It was pouring on the morning of February 23, 2003. The independent journalist Pablo Pacheco and I had arranged a meeting at the Central Park in Havana.
Pacheco, a resident of Ciego de Avila province, nearly 500 kilometers from the capital, was passing by the city. We would talk a lot by phone about our families and about politics, but mostly about sports, for we would write about it in our respective alternative press agencies. The heavy rain did not allow us to meet up.
When he called me in the first days of March 2003, I told him, “During your next visit to Havana we’ll meet each other.” It didn’t happen. On the morning of Wednesday, March 19, Pablo Pacheco was detained by the political police, put on trial, and condemned to 20 years of prison.
He was one of the 75 prisoners of conscience of the Black Spring. The world already knows about the absurd jurisdiction of those cases. They were peaceful men whose only weapons were their pens and their words. And as time passed, they became precious coins of trade for the Castro government.
On the afternoon of Saturday, February 21, 2009, nearly 6 years later, my phone rang while I was writing a post about the next baseball series for my blog, Desde la Habana (From Havana). Surprise. It was Pablo Pacheco calling from the prison of Canaleta in Ciego de Avila.
He was in good spirits, as if six long years had not passed, especially for Pacheco, who nightly slept behind bars. He told me about his wife, he read me some poems, most were about his son, and also read me something he wrote about Cuban civil society.
He even had time to read me something about the baseball series, which he wrote in the boring and slow hours of his life in prison. And I thought that no newspaper or website in the world would publish his stories or poems. Just like most other prisoners, they write for themselves. If anything, they write for their families or companions in struggle, also.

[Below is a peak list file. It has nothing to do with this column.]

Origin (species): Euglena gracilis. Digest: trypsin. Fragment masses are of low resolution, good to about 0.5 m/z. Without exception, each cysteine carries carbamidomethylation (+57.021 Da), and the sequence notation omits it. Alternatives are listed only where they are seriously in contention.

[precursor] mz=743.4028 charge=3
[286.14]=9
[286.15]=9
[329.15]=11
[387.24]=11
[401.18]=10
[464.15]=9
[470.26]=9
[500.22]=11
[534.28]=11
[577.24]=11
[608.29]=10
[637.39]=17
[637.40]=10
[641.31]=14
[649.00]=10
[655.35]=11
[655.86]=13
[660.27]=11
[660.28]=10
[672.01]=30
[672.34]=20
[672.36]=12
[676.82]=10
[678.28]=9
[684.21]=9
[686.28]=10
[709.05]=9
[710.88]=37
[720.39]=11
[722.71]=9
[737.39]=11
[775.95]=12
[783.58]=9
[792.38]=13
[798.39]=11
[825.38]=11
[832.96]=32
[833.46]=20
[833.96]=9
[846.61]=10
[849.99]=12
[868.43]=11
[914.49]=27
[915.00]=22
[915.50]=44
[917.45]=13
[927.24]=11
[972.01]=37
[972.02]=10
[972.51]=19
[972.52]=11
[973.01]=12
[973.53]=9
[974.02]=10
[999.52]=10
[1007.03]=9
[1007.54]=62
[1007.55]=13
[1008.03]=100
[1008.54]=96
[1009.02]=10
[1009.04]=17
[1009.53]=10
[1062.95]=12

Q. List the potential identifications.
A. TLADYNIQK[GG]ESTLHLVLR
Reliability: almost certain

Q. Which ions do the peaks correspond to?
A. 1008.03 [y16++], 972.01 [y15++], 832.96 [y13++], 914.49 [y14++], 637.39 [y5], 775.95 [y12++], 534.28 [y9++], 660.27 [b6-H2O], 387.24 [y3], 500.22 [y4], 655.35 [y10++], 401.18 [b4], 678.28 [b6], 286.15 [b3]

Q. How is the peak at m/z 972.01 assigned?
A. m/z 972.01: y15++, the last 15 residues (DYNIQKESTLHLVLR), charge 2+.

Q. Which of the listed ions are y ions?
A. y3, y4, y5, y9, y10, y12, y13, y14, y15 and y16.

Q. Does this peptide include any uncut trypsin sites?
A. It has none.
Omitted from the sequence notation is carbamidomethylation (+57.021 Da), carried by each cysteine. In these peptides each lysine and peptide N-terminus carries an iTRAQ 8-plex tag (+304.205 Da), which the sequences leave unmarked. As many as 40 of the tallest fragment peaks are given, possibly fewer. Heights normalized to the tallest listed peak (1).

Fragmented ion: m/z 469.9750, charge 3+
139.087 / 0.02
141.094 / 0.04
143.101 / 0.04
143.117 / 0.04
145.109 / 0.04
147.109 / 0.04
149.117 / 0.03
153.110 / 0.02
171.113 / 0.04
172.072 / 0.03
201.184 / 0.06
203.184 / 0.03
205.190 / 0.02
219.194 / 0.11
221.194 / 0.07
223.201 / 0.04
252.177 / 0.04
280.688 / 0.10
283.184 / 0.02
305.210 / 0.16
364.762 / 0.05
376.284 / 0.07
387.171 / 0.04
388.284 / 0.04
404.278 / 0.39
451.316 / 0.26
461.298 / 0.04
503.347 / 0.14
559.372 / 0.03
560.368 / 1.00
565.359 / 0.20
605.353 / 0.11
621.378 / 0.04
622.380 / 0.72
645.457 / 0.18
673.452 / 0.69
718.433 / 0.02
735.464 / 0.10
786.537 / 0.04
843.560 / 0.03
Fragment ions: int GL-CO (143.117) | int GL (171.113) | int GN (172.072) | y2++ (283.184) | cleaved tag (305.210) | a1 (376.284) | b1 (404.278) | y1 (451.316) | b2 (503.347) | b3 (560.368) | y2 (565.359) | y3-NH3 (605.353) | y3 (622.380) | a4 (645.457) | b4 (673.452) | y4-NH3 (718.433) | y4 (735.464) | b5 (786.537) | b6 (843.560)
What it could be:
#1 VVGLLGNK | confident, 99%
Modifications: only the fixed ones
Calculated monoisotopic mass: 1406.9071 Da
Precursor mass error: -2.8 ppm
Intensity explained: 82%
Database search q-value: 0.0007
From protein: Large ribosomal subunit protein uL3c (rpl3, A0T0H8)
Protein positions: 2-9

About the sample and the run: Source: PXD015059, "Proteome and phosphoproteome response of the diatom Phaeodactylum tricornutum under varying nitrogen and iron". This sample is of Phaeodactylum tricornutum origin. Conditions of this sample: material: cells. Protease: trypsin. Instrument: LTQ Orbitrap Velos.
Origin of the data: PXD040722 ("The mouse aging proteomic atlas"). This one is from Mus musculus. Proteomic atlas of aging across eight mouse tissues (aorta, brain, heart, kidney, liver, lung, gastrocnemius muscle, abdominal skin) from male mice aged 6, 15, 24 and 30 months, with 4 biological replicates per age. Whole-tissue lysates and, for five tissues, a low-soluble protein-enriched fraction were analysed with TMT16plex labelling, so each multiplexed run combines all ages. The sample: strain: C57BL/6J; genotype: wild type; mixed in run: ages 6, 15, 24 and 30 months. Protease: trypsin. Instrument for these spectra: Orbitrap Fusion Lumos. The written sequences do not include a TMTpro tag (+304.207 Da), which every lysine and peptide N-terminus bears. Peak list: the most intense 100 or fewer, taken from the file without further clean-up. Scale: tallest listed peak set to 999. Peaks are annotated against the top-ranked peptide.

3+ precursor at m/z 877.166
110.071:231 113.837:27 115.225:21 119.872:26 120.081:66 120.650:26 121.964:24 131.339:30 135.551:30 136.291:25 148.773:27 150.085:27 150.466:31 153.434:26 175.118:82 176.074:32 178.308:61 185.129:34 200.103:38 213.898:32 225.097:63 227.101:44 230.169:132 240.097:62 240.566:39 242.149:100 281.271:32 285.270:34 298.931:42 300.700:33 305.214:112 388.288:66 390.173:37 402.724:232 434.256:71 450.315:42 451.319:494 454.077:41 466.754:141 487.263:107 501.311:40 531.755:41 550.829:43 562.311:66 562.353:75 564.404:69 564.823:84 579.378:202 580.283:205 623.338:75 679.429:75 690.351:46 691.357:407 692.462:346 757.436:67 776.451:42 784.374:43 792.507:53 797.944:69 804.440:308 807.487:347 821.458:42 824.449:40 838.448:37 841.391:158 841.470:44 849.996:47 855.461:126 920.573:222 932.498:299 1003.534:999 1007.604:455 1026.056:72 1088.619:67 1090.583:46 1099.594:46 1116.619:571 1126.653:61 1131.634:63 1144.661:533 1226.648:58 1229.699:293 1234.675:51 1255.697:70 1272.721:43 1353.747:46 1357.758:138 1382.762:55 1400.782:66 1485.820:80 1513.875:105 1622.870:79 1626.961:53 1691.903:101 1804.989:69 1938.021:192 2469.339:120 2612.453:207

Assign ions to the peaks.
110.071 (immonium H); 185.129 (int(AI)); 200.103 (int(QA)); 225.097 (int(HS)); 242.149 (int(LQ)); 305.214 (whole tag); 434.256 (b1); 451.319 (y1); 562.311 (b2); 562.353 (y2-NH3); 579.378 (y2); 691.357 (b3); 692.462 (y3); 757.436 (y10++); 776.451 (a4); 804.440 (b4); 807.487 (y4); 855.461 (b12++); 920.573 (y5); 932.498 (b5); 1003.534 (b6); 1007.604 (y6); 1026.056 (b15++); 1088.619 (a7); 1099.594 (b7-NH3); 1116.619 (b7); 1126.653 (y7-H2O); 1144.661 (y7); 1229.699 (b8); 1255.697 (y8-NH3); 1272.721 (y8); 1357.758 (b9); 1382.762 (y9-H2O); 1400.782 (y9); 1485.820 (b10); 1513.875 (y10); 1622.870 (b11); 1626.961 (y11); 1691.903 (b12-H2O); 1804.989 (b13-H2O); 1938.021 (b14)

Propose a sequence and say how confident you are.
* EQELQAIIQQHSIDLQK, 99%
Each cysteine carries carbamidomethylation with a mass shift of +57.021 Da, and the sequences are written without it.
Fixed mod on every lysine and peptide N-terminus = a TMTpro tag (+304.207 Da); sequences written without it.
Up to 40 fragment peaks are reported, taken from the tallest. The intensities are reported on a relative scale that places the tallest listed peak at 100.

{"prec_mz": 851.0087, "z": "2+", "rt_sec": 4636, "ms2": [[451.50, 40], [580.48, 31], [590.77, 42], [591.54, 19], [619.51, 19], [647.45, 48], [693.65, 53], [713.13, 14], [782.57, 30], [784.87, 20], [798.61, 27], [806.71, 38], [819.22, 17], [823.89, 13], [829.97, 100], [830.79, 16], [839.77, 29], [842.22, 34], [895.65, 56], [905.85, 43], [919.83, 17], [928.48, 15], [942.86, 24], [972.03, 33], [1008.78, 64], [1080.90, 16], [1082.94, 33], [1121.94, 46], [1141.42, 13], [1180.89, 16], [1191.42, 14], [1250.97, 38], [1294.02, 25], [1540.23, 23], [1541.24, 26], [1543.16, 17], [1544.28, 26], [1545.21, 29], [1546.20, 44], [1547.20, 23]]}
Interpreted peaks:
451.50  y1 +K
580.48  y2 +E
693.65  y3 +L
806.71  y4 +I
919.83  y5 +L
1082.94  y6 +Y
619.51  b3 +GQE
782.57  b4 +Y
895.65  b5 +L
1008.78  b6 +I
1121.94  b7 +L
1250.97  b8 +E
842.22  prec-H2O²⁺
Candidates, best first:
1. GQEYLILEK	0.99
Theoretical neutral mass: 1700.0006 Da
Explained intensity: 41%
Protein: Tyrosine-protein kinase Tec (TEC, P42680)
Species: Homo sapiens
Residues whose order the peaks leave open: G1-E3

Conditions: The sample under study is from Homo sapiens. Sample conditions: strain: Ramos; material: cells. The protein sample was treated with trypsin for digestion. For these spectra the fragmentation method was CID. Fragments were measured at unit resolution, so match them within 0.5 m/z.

When I hung up, the tears came up to my eyes. The last time I had cried was on November 25, 2003 when my mother, my sister, and my niece, all left for a hard exile in Switzerland. I cried at the time because I thought that it was possible that I would never again see my mother alive, for she was 61-years-old when she left Cuba. It was a trip with no return.
Now, I cried because a 40-year-old man could not see his only son grow up, all thanks to an intolerant government. And also for the ill fortune when the rain impeded me from personally getting to meet my friend, Pablo Pacheco, on that 23rd of February 2003.
One year and five months later, on July 7, 2010, I received the great news that Pablo Pacheco was going to be released. He would travel to Madrid together with his wife and son. “I will finally be able to personally meet him,” I thought. I prepared my bookbag and went off towards Ciego de Avila.
But bad luck followed me. The trip was in vain. The authorities of Havana are going to put Pablo Pacheco aboard the plane without being able to say goodbye to anyone. It’s probable that I won’t even be able to hug him. The appointment continues to be postponed.
Photo: Since I couldn’t photograph myself with Pacheco, I decided to take pictures of the books which he will take with him to Spain.
Translated by Raul G.